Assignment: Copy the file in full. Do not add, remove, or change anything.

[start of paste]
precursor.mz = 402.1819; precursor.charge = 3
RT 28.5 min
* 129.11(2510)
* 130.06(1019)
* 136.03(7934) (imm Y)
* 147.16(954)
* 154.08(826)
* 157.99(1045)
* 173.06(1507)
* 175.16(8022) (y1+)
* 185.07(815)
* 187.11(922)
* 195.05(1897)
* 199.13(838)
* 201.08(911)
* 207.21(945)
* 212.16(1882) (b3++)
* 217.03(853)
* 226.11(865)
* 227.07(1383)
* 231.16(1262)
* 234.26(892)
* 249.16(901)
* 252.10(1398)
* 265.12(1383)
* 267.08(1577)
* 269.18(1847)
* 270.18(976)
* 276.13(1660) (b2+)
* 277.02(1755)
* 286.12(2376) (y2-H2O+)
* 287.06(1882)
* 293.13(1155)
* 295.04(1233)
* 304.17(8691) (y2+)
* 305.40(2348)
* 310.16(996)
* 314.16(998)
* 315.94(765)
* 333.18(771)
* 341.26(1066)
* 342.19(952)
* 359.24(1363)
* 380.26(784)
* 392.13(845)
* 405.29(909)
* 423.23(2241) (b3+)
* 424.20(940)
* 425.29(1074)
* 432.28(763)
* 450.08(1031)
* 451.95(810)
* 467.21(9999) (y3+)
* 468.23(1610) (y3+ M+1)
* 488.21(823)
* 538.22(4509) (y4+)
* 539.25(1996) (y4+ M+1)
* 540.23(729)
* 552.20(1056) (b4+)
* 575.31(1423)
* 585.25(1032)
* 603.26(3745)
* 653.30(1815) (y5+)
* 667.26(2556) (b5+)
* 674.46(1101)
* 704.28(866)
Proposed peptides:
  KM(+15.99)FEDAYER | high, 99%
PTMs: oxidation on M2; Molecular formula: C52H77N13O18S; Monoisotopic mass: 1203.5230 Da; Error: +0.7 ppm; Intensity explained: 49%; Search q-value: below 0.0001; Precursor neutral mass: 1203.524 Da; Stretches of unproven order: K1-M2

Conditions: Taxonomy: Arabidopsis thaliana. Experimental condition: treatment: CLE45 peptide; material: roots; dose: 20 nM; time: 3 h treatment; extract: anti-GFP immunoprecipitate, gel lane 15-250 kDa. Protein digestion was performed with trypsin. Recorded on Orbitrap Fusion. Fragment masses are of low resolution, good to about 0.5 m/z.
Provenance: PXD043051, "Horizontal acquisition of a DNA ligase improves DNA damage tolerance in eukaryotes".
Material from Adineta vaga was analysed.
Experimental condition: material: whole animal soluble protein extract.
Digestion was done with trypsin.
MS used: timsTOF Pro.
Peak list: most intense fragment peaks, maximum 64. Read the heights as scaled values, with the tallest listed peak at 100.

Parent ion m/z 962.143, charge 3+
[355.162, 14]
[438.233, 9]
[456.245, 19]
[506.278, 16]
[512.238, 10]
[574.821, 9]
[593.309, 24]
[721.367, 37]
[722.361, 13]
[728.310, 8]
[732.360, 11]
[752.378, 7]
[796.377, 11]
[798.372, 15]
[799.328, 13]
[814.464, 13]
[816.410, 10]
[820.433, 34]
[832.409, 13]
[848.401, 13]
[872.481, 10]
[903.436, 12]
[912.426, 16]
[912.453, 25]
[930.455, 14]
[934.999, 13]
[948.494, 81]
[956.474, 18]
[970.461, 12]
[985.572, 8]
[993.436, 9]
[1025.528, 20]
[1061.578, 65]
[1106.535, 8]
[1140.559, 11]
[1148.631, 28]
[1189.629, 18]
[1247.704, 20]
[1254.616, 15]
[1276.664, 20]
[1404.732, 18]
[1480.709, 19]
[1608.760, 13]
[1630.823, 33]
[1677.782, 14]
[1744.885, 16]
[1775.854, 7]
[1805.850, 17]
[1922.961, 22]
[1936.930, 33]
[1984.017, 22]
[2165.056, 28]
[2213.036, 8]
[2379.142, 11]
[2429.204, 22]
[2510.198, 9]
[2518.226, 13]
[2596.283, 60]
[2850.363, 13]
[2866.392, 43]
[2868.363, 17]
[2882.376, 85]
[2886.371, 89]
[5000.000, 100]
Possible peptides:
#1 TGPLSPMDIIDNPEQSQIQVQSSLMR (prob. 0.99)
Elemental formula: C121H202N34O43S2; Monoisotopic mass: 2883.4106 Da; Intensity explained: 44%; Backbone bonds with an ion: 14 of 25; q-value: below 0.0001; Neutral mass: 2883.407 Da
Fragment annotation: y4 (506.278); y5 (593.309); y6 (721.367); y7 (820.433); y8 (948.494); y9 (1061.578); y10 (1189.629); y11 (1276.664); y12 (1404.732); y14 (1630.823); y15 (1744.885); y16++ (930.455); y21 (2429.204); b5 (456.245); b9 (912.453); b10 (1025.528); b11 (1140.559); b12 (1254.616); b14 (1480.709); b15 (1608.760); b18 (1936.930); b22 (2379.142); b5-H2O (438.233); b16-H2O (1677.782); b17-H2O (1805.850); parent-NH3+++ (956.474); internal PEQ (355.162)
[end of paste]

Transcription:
precursor.mz = 402.1819; precursor.charge = 3
RT 28.5 min
* 129.11(2510)
* 130.06(1019)
* 136.03(7934) (imm Y)
* 147.16(954)
* 154.08(826)
* 157.99(1045)
* 173.06(1507)
* 175.16(8022) (y1+)
* 185.07(815)
* 187.11(922)
* 195.05(1897)
* 199.13(838)
* 201.08(911)
* 207.21(945)
* 212.16(1882) (b3++)
* 217.03(853)
* 226.11(865)
* 227.07(1383)
* 231.16(1262)
* 234.26(892)
* 249.16(901)
* 252.10(1398)
* 265.12(1383)
* 267.08(1577)
* 269.18(1847)
* 270.18(976)
* 276.13(1660) (b2+)
* 277.02(1755)
* 286.12(2376) (y2-H2O+)
* 287.06(1882)
* 293.13(1155)
* 295.04(1233)
* 304.17(8691) (y2+)
* 305.40(2348)
* 310.16(996)
* 314.16(998)
* 315.94(765)
* 333.18(771)
* 341.26(1066)
* 342.19(952)
* 359.24(1363)
* 380.26(784)
* 392.13(845)
* 405.29(909)
* 423.23(2241) (b3+)
* 424.20(940)
* 425.29(1074)
* 432.28(763)
* 450.08(1031)
* 451.95(810)
* 467.21(9999) (y3+)
* 468.23(1610) (y3+ M+1)
* 488.21(823)
* 538.22(4509) (y4+)
* 539.25(1996) (y4+ M+1)
* 540.23(729)
* 552.20(1056) (b4+)
* 575.31(1423)
* 585.25(1032)
* 603.26(3745)
* 653.30(1815) (y5+)
* 667.26(2556) (b5+)
* 674.46(1101)
* 704.28(866)
Proposed peptides:
  KM(+15.99)FEDAYER | high, 99%
PTMs: oxidation on M2; Molecular formula: C52H77N13O18S; Monoisotopic mass: 1203.5230 Da; Error: +0.7 ppm; Intensity explained: 49%; Search q-value: below 0.0001; Precursor neutral mass: 1203.524 Da; Stretches of unproven order: K1-M2

Conditions: Taxonomy: Arabidopsis thaliana. Experimental condition: treatment: CLE45 peptide; material: roots; dose: 20 nM; time: 3 h treatment; extract: anti-GFP immunoprecipitate, gel lane 15-250 kDa. Protein digestion was performed with trypsin. Recorded on Orbitrap Fusion. Fragment masses are of low resolution, good to about 0.5 m/z.
Provenance: PXD043051, "Horizontal acquisition of a DNA ligase improves DNA damage tolerance in eukaryotes".
Material from Adineta vaga was analysed.
Experimental condition: material: whole animal soluble protein extract.
Digestion was done with trypsin.
MS used: timsTOF Pro.
Peak list: most intense fragment peaks, maximum 64. Read the heights as scaled values, with the tallest listed peak at 100.

Parent ion m/z 962.143, charge 3+
[355.162, 14]
[438.233, 9]
[456.245, 19]
[506.278, 16]
[512.238, 10]
[574.821, 9]
[593.309, 24]
[721.367, 37]
[722.361, 13]
[728.310, 8]
[732.360, 11]
[752.378, 7]
[796.377, 11]
[798.372, 15]
[799.328, 13]
[814.464, 13]
[816.410, 10]
[820.433, 34]
[832.409, 13]
[848.401, 13]
[872.481, 10]
[903.436, 12]
[912.426, 16]
[912.453, 25]
[930.455, 14]
[934.999, 13]
[948.494, 81]
[956.474, 18]
[970.461, 12]
[985.572, 8]
[993.436, 9]
[1025.528, 20]
[1061.578, 65]
[1106.535, 8]
[1140.559, 11]
[1148.631, 28]
[1189.629, 18]
[1247.704, 20]
[1254.616, 15]
[1276.664, 20]
[1404.732, 18]
[1480.709, 19]
[1608.760, 13]
[1630.823, 33]
[1677.782, 14]
[1744.885, 16]
[1775.854, 7]
[1805.850, 17]
[1922.961, 22]
[1936.930, 33]
[1984.017, 22]
[2165.056, 28]
[2213.036, 8]
[2379.142, 11]
[2429.204, 22]
[2510.198, 9]
[2518.226, 13]
[2596.283, 60]
[2850.363, 13]
[2866.392, 43]
[2868.363, 17]
[2882.376, 85]
[2886.371, 89]
[5000.000, 100]
Possible peptides:
#1 TGPLSPMDIIDNPEQSQIQVQSSLMR (prob. 0.99)
Elemental formula: C121H202N34O43S2; Monoisotopic mass: 2883.4106 Da; Intensity explained: 44%; Backbone bonds with an ion: 14 of 25; q-value: below 0.0001; Neutral mass: 2883.407 Da
Fragment annotation: y4 (506.278); y5 (593.309); y6 (721.367); y7 (820.433); y8 (948.494); y9 (1061.578); y10 (1189.629); y11 (1276.664); y12 (1404.732); y14 (1630.823); y15 (1744.885); y16++ (930.455); y21 (2429.204); b5 (456.245); b9 (912.453); b10 (1025.528); b11 (1140.559); b12 (1254.616); b14 (1480.709); b15 (1608.760); b18 (1936.930); b22 (2379.142); b5-H2O (438.233); b16-H2O (1677.782); b17-H2O (1805.850); parent-NH3+++ (956.474); internal PEQ (355.162)